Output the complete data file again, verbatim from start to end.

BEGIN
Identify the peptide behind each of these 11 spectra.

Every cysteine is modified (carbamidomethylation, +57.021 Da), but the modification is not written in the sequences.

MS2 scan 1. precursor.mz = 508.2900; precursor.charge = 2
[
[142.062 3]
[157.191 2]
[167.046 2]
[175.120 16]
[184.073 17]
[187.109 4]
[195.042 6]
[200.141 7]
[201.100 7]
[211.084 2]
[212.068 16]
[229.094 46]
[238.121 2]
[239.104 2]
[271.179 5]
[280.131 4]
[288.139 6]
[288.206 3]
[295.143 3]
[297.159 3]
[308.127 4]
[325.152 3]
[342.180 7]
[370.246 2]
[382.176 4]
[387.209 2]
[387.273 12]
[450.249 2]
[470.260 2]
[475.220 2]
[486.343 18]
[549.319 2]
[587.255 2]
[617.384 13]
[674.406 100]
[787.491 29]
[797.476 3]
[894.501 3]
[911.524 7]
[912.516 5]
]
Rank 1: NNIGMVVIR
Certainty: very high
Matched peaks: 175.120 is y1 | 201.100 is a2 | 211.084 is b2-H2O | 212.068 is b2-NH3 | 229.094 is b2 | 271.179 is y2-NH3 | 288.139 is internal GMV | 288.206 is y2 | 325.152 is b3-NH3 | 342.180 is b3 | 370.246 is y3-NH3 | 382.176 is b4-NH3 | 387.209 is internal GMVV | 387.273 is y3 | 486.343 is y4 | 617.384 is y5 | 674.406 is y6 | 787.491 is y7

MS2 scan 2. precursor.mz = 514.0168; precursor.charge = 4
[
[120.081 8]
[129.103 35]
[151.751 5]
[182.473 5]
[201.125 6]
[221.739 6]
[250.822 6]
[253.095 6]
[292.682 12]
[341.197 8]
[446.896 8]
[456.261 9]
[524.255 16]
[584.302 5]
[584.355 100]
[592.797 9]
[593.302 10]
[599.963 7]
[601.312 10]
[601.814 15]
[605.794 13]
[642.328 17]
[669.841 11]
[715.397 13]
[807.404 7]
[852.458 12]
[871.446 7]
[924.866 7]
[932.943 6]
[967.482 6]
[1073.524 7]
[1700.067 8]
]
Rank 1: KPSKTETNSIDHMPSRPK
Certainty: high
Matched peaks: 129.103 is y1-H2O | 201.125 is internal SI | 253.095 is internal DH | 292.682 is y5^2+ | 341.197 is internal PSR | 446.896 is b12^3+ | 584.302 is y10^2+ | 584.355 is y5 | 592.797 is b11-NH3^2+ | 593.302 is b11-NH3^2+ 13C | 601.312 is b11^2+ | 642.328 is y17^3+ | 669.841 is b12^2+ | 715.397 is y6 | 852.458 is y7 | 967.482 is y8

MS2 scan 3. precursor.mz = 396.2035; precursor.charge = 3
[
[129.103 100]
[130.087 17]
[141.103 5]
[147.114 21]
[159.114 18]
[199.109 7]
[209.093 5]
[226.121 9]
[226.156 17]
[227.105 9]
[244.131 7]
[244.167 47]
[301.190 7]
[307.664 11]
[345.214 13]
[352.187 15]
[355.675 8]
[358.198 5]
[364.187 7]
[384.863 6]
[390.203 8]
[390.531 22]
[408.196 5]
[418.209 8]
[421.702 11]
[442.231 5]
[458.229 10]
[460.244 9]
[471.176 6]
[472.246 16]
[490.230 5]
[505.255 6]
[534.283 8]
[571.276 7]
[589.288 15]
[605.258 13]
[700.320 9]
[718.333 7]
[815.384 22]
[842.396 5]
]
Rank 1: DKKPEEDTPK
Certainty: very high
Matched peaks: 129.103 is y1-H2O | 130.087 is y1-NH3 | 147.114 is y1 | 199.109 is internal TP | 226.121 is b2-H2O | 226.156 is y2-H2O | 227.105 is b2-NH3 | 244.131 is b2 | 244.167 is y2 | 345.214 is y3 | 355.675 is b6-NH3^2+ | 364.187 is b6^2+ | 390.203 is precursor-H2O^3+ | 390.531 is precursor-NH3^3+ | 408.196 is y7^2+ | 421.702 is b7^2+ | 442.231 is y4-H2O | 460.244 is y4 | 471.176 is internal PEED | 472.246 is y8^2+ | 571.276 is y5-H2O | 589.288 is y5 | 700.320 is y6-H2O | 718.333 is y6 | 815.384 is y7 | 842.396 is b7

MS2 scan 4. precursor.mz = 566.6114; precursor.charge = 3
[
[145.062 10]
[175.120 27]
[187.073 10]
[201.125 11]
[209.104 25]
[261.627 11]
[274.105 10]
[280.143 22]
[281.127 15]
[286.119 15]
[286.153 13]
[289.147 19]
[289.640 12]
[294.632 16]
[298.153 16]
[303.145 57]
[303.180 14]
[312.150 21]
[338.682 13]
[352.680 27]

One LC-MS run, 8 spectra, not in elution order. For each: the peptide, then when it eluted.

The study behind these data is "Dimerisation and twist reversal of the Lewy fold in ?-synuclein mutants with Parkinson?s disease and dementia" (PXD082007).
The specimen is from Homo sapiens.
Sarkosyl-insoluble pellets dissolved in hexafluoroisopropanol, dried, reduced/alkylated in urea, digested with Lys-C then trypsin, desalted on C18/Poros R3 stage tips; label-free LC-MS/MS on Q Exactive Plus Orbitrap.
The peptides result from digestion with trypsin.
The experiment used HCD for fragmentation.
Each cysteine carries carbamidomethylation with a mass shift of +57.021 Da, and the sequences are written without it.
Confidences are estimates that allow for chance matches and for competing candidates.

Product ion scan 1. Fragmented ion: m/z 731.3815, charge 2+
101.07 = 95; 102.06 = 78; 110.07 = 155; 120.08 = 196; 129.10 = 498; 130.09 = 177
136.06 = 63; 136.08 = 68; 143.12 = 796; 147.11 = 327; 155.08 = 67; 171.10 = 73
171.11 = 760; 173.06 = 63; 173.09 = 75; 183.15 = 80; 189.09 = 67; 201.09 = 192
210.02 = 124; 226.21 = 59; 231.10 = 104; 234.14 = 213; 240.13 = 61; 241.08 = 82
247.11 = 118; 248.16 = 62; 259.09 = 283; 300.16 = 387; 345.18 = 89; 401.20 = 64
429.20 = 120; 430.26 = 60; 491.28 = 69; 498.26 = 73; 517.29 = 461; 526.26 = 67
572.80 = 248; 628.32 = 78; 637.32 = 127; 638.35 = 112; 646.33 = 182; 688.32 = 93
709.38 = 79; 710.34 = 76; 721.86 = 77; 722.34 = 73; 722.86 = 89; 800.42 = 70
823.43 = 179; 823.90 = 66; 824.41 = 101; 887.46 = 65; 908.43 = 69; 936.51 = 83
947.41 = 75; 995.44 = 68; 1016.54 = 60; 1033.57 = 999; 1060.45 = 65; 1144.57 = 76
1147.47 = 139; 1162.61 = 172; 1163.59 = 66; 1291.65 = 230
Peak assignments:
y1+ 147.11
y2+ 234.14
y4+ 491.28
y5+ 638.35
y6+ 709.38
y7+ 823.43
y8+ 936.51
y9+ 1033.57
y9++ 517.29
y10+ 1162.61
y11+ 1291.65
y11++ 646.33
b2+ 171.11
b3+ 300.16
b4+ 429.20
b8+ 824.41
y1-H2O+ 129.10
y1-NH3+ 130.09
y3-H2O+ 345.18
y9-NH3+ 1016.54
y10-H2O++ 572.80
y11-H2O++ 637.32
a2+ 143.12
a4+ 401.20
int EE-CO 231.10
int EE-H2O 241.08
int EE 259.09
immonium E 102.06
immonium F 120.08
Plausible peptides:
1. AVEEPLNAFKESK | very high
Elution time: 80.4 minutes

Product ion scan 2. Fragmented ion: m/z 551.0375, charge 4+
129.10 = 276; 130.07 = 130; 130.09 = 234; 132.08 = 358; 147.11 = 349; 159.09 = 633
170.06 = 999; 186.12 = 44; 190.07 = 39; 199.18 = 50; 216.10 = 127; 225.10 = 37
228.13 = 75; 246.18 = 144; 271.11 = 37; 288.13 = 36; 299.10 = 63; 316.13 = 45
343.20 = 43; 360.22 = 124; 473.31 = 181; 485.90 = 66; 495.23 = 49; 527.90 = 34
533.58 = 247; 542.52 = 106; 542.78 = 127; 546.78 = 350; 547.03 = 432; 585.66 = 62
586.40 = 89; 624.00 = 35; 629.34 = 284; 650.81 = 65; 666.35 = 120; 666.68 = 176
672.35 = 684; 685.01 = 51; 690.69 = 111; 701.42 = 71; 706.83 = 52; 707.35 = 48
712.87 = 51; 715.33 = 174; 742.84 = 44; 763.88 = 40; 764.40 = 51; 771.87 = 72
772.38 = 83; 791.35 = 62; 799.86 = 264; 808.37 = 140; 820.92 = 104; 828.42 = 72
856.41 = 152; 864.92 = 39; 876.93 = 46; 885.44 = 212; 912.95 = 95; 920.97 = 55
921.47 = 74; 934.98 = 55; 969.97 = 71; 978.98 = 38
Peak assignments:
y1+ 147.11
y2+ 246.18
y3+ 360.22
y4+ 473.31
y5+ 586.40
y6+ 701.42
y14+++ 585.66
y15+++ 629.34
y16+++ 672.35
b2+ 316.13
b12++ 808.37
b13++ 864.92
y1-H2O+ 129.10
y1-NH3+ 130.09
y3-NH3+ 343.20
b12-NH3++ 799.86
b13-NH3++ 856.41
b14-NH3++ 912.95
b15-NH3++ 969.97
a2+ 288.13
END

Identify the peptide behind each of these 11 spectra.

Every cysteine is modified (carbamidomethylation, +57.021 Da), but the modification is not written in the sequences.

MS2 scan 1. precursor.mz = 508.2900; precursor.charge = 2
[
[142.062 3]
[157.191 2]
[167.046 2]
[175.120 16]
[184.073 17]
[187.109 4]
[195.042 6]
[200.141 7]
[201.100 7]
[211.084 2]
[212.068 16]
[229.094 46]
[238.121 2]
[239.104 2]
[271.179 5]
[280.131 4]
[288.139 6]
[288.206 3]
[295.143 3]
[297.159 3]
[308.127 4]
[325.152 3]
[342.180 7]
[370.246 2]
[382.176 4]
[387.209 2]
[387.273 12]
[450.249 2]
[470.260 2]
[475.220 2]
[486.343 18]
[549.319 2]
[587.255 2]
[617.384 13]
[674.406 100]
[787.491 29]
[797.476 3]
[894.501 3]
[911.524 7]
[912.516 5]
]
Rank 1: NNIGMVVIR
Certainty: very high
Matched peaks: 175.120 is y1 | 201.100 is a2 | 211.084 is b2-H2O | 212.068 is b2-NH3 | 229.094 is b2 | 271.179 is y2-NH3 | 288.139 is internal GMV | 288.206 is y2 | 325.152 is b3-NH3 | 342.180 is b3 | 370.246 is y3-NH3 | 382.176 is b4-NH3 | 387.209 is internal GMVV | 387.273 is y3 | 486.343 is y4 | 617.384 is y5 | 674.406 is y6 | 787.491 is y7

MS2 scan 2. precursor.mz = 514.0168; precursor.charge = 4
[
[120.081 8]
[129.103 35]
[151.751 5]
[182.473 5]
[201.125 6]
[221.739 6]
[250.822 6]
[253.095 6]
[292.682 12]
[341.197 8]
[446.896 8]
[456.261 9]
[524.255 16]
[584.302 5]
[584.355 100]
[592.797 9]
[593.302 10]
[599.963 7]
[601.312 10]
[601.814 15]
[605.794 13]
[642.328 17]
[669.841 11]
[715.397 13]
[807.404 7]
[852.458 12]
[871.446 7]
[924.866 7]
[932.943 6]
[967.482 6]
[1073.524 7]
[1700.067 8]
]
Rank 1: KPSKTETNSIDHMPSRPK
Certainty: high
Matched peaks: 129.103 is y1-H2O | 201.125 is internal SI | 253.095 is internal DH | 292.682 is y5^2+ | 341.197 is internal PSR | 446.896 is b12^3+ | 584.302 is y10^2+ | 584.355 is y5 | 592.797 is b11-NH3^2+ | 593.302 is b11-NH3^2+ 13C | 601.312 is b11^2+ | 642.328 is y17^3+ | 669.841 is b12^2+ | 715.397 is y6 | 852.458 is y7 | 967.482 is y8

MS2 scan 3. precursor.mz = 396.2035; precursor.charge = 3
[
[129.103 100]
[130.087 17]
[141.103 5]
[147.114 21]
[159.114 18]
[199.109 7]
[209.093 5]
[226.121 9]
[226.156 17]
[227.105 9]
[244.131 7]
[244.167 47]
[301.190 7]
[307.664 11]
[345.214 13]
[352.187 15]
[355.675 8]
[358.198 5]
[364.187 7]
[384.863 6]
[390.203 8]
[390.531 22]
[408.196 5]
[418.209 8]
[421.702 11]
[442.231 5]
[458.229 10]
[460.244 9]
[471.176 6]
[472.246 16]
[490.230 5]
[505.255 6]
[534.283 8]
[571.276 7]
[589.288 15]
[605.258 13]
[700.320 9]
[718.333 7]
[815.384 22]
[842.396 5]
]
Rank 1: DKKPEEDTPK
Certainty: very high
Matched peaks: 129.103 is y1-H2O | 130.087 is y1-NH3 | 147.114 is y1 | 199.109 is internal TP | 226.121 is b2-H2O | 226.156 is y2-H2O | 227.105 is b2-NH3 | 244.131 is b2 | 244.167 is y2 | 345.214 is y3 | 355.675 is b6-NH3^2+ | 364.187 is b6^2+ | 390.203 is precursor-H2O^3+ | 390.531 is precursor-NH3^3+ | 408.196 is y7^2+ | 421.702 is b7^2+ | 442.231 is y4-H2O | 460.244 is y4 | 471.176 is internal PEED | 472.246 is y8^2+ | 571.276 is y5-H2O | 589.288 is y5 | 700.320 is y6-H2O | 718.333 is y6 | 815.384 is y7 | 842.396 is b7

MS2 scan 4. precursor.mz = 566.6114; precursor.charge = 3
[
[145.062 10]
[175.120 27]
[187.073 10]
[201.125 11]
[209.104 25]
[261.627 11]
[274.105 10]
[280.143 22]
[281.127 15]
[286.119 15]
[286.153 13]
[289.147 19]
[289.640 12]
[294.632 16]
[298.153 16]
[303.145 57]
[303.180 14]
[312.150 21]
[338.682 13]
[352.680 27]

One LC-MS run, 8 spectra, not in elution order. For each: the peptide, then when it eluted.

The study behind these data is "Dimerisation and twist reversal of the Lewy fold in ?-synuclein mutants with Parkinson?s disease and dementia" (PXD082007).
The specimen is from Homo sapiens.
Sarkosyl-insoluble pellets dissolved in hexafluoroisopropanol, dried, reduced/alkylated in urea, digested with Lys-C then trypsin, desalted on C18/Poros R3 stage tips; label-free LC-MS/MS on Q Exactive Plus Orbitrap.
The peptides result from digestion with trypsin.
The experiment used HCD for fragmentation.
Each cysteine carries carbamidomethylation with a mass shift of +57.021 Da, and the sequences are written without it.
Confidences are estimates that allow for chance matches and for competing candidates.

Product ion scan 1. Fragmented ion: m/z 731.3815, charge 2+
101.07 = 95; 102.06 = 78; 110.07 = 155; 120.08 = 196; 129.10 = 498; 130.09 = 177
136.06 = 63; 136.08 = 68; 143.12 = 796; 147.11 = 327; 155.08 = 67; 171.10 = 73
171.11 = 760; 173.06 = 63; 173.09 = 75; 183.15 = 80; 189.09 = 67; 201.09 = 192
210.02 = 124; 226.21 = 59; 231.10 = 104; 234.14 = 213; 240.13 = 61; 241.08 = 82
247.11 = 118; 248.16 = 62; 259.09 = 283; 300.16 = 387; 345.18 = 89; 401.20 = 64
429.20 = 120; 430.26 = 60; 491.28 = 69; 498.26 = 73; 517.29 = 461; 526.26 = 67
572.80 = 248; 628.32 = 78; 637.32 = 127; 638.35 = 112; 646.33 = 182; 688.32 = 93
709.38 = 79; 710.34 = 76; 721.86 = 77; 722.34 = 73; 722.86 = 89; 800.42 = 70
823.43 = 179; 823.90 = 66; 824.41 = 101; 887.46 = 65; 908.43 = 69; 936.51 = 83
947.41 = 75; 995.44 = 68; 1016.54 = 60; 1033.57 = 999; 1060.45 = 65; 1144.57 = 76
1147.47 = 139; 1162.61 = 172; 1163.59 = 66; 1291.65 = 230
Peak assignments:
y1+ 147.11
y2+ 234.14
y4+ 491.28
y5+ 638.35
y6+ 709.38
y7+ 823.43
y8+ 936.51
y9+ 1033.57
y9++ 517.29
y10+ 1162.61
y11+ 1291.65
y11++ 646.33
b2+ 171.11
b3+ 300.16
b4+ 429.20
b8+ 824.41
y1-H2O+ 129.10
y1-NH3+ 130.09
y3-H2O+ 345.18
y9-NH3+ 1016.54
y10-H2O++ 572.80
y11-H2O++ 637.32
a2+ 143.12
a4+ 401.20
int EE-CO 231.10
int EE-H2O 241.08
int EE 259.09
immonium E 102.06
immonium F 120.08
Plausible peptides:
1. AVEEPLNAFKESK | very high
Elution time: 80.4 minutes

Product ion scan 2. Fragmented ion: m/z 551.0375, charge 4+
129.10 = 276; 130.07 = 130; 130.09 = 234; 132.08 = 358; 147.11 = 349; 159.09 = 633
170.06 = 999; 186.12 = 44; 190.07 = 39; 199.18 = 50; 216.10 = 127; 225.10 = 37
228.13 = 75; 246.18 = 144; 271.11 = 37; 288.13 = 36; 299.10 = 63; 316.13 = 45
343.20 = 43; 360.22 = 124; 473.31 = 181; 485.90 = 66; 495.23 = 49; 527.90 = 34
533.58 = 247; 542.52 = 106; 542.78 = 127; 546.78 = 350; 547.03 = 432; 585.66 = 62
586.40 = 89; 624.00 = 35; 629.34 = 284; 650.81 = 65; 666.35 = 120; 666.68 = 176
672.35 = 684; 685.01 = 51; 690.69 = 111; 701.42 = 71; 706.83 = 52; 707.35 = 48
712.87 = 51; 715.33 = 174; 742.84 = 44; 763.88 = 40; 764.40 = 51; 771.87 = 72
772.38 = 83; 791.35 = 62; 799.86 = 264; 808.37 = 140; 820.92 = 104; 828.42 = 72
856.41 = 152; 864.92 = 39; 876.93 = 46; 885.44 = 212; 912.95 = 95; 920.97 = 55
921.47 = 74; 934.98 = 55; 969.97 = 71; 978.98 = 38
Peak assignments:
y1+ 147.11
y2+ 246.18
y3+ 360.22
y4+ 473.31
y5+ 586.40
y6+ 701.42
y14+++ 585.66
y15+++ 629.34
y16+++ 672.35
b2+ 316.13
b12++ 808.37
b13++ 864.92
y1-H2O+ 129.10
y1-NH3+ 130.09
y3-NH3+ 343.20
b12-NH3++ 799.86
b13-NH3++ 856.41
b14-NH3++ 912.95
b15-NH3++ 969.97
a2+ 288.13